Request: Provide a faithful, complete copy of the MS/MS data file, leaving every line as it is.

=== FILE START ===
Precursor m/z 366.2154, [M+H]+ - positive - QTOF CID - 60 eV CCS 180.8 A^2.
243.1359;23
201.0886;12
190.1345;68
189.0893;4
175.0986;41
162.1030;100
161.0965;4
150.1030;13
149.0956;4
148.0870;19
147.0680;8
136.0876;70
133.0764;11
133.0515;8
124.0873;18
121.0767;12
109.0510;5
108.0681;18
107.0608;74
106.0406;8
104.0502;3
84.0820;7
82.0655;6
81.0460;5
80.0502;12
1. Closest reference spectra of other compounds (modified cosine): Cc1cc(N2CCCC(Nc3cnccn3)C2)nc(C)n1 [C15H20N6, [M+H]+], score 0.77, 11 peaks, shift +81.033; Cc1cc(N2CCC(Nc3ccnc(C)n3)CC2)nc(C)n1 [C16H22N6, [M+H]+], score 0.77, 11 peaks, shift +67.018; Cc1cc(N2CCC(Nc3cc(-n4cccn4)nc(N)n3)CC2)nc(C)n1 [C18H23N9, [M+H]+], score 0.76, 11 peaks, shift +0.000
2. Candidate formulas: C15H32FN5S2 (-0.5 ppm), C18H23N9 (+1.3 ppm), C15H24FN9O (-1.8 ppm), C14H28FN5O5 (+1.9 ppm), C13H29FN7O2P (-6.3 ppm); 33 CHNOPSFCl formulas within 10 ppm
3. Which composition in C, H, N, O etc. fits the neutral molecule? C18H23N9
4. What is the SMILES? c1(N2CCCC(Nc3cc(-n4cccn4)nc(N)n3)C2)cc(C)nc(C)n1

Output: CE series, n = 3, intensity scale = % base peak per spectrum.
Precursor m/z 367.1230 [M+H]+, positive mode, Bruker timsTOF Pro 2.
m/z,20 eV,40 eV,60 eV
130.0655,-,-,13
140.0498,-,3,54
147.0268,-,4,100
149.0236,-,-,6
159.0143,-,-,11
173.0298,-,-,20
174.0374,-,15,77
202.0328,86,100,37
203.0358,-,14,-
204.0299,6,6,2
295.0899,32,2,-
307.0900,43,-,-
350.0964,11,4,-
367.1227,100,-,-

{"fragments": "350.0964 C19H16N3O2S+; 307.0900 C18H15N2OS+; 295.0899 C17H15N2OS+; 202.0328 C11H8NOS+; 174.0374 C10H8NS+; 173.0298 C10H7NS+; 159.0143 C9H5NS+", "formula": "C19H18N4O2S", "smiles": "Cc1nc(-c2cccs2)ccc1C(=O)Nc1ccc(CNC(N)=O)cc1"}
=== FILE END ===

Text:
Precursor m/z 366.2154, [M+H]+ - positive - QTOF CID - 60 eV CCS 180.8 A^2.
243.1359;23
201.0886;12
190.1345;68
189.0893;4
175.0986;41
162.1030;100
161.0965;4
150.1030;13
149.0956;4
148.0870;19
147.0680;8
136.0876;70
133.0764;11
133.0515;8
124.0873;18
121.0767;12
109.0510;5
108.0681;18
107.0608;74
106.0406;8
104.0502;3
84.0820;7
82.0655;6
81.0460;5
80.0502;12
1. Closest reference spectra of other compounds (modified cosine): Cc1cc(N2CCCC(Nc3cnccn3)C2)nc(C)n1 [C15H20N6, [M+H]+], score 0.77, 11 peaks, shift +81.033; Cc1cc(N2CCC(Nc3ccnc(C)n3)CC2)nc(C)n1 [C16H22N6, [M+H]+], score 0.77, 11 peaks, shift +67.018; Cc1cc(N2CCC(Nc3cc(-n4cccn4)nc(N)n3)CC2)nc(C)n1 [C18H23N9, [M+H]+], score 0.76, 11 peaks, shift +0.000
2. Candidate formulas: C15H32FN5S2 (-0.5 ppm), C18H23N9 (+1.3 ppm), C15H24FN9O (-1.8 ppm), C14H28FN5O5 (+1.9 ppm), C13H29FN7O2P (-6.3 ppm); 33 CHNOPSFCl formulas within 10 ppm
3. Which composition in C, H, N, O etc. fits the neutral molecule? C18H23N9
4. What is the SMILES? c1(N2CCCC(Nc3cc(-n4cccn4)nc(N)n3)C2)cc(C)nc(C)n1

Output: CE series, n = 3, intensity scale = % base peak per spectrum.
Precursor m/z 367.1230 [M+H]+, positive mode, Bruker timsTOF Pro 2.
m/z,20 eV,40 eV,60 eV
130.0655,-,-,13
140.0498,-,3,54
147.0268,-,4,100
149.0236,-,-,6
159.0143,-,-,11
173.0298,-,-,20
174.0374,-,15,77
202.0328,86,100,37
203.0358,-,14,-
204.0299,6,6,2
295.0899,32,2,-
307.0900,43,-,-
350.0964,11,4,-
367.1227,100,-,-

{"fragments": "350.0964 C19H16N3O2S+; 307.0900 C18H15N2OS+; 295.0899 C17H15N2OS+; 202.0328 C11H8NOS+; 174.0374 C10H8NS+; 173.0298 C10H7NS+; 159.0143 C9H5NS+", "formula": "C19H18N4O2S", "smiles": "Cc1nc(-c2cccs2)ccc1C(=O)Nc1ccc(CNC(N)=O)cc1"}